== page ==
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Anaerobic Respiration Vs. Aerobic Respiration's Effect on Heart Rate

by
author image Patrick Hutchison
Patrick Hutchison has been doing freelance work since 2008. He has worked as a physical therapy aide and as a writer for various websites including Destination Guides and several travel-related companies. Hutchison has a Bachelor of Arts in history and anthropology from the University of Washington.
Anaerobic Respiration Vs. Aerobic Respiration's Effect on Heart Rate
Woman jogging outside Photo Credit dolgachov/iStock/Getty Images

Cellular respiration is the process that occurs when glucose is turned into adenosine triphosphate, or ATP. This chemical provides energy for your body's working muscles. Depending on your exercise intensity, your body's cellular respiration process is carried out in one of two ways, aerobically or anaerobically.

Aerobic Respiration

Aerobic means "with oxygen." Aerobic exercise and activities are characterized by a slightly elevated heart rate that allows you to continue the activities for long periods. Aerobic respiration uses sustainable pathways for creating energy for your muscles. Oxygen allows your body to convert glucose into ATP more efficiently, without creating excess waste products. During aerobic activities, your heart rate increases to provide for the additional oxygen required, but not so high as to be unsustainable.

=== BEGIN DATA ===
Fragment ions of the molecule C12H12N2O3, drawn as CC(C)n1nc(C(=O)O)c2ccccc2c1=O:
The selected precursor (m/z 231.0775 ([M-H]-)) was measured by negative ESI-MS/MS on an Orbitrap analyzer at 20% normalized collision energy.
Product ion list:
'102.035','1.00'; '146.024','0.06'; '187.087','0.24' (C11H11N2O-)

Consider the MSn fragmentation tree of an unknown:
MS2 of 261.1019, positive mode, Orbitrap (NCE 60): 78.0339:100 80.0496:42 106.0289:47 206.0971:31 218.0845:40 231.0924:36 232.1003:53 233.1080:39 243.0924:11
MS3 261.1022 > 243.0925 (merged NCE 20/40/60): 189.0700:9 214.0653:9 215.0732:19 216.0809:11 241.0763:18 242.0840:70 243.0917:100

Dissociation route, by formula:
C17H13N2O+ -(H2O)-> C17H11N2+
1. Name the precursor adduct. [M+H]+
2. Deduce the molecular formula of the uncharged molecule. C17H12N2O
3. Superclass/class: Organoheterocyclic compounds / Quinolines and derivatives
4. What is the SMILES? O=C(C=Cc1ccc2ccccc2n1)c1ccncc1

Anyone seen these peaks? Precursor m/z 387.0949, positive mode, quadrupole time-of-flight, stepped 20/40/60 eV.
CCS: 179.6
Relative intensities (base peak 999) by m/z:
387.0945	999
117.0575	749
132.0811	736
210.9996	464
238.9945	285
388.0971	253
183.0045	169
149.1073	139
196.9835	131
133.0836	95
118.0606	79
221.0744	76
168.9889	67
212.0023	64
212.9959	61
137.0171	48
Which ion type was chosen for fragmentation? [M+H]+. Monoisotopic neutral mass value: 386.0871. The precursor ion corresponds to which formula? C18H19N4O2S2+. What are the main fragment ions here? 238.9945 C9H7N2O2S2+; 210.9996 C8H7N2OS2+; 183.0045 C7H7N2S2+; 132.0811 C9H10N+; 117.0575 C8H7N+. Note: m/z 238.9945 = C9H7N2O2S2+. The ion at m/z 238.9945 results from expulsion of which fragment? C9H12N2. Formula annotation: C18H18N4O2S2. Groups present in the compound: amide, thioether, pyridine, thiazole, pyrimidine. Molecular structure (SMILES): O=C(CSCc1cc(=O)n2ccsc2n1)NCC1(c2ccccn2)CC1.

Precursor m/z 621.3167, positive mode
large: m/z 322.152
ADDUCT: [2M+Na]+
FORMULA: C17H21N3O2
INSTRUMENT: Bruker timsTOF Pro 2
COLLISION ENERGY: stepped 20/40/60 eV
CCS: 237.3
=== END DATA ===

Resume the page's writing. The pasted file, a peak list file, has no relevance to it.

Anaerobic Respiration

Anaerobic means "without oxygen." Anaerobic exercise usually consists of high-intensity activities including sprinting and weight lifting. During these activities your body cannot provide enough oxygen to account for normal aerobic respiration. Your heart rate elevates to near maximum levels, attempting to pump more oxygenated blood, but it cannot keep up. At this point, anaerobic respiration kicks in, converting glucose into ATP and creating a waste product known as lactic acid. Your body can absorb only so much lactic acid before your muscles cramp and seize. This is why anaerobic respiration is sustainable only for short periods.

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Target Heart Rate

Your target heart rate is from 50 percent to 85 percent of your maximum heart rate. This range provides a foundation for determining your ideal exercise intensity for improving cardiovascular fitness, and also provides a generalized outline of your aerobic and anaerobic heart rate zones. Your aerobic heart rate zones are from 50 percent to 75 percent of your maximum heart rate. Your body begins using anaerobic respiration at around 75 percent of maximum heart rate and up. Maximum heart rate for men is 220 minus age. For women, max heart rate is 206 minus 88 percent of age.

Benefits

Both aerobic and anaerobic respiration relate to different levels of exercise, each with its own benefits. Aerobic exercise burns more calories from fat, which makes it ideal for weight loss. Anaerobic exercise burns more calories from glucose, which helps build muscle strength. Both types of exercise improve your cardiovascular fitness. Combining the two can lead to lower levels of cholesterol and blood pressure, improving your heart health and reducing your risk of cardiovascular disease.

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References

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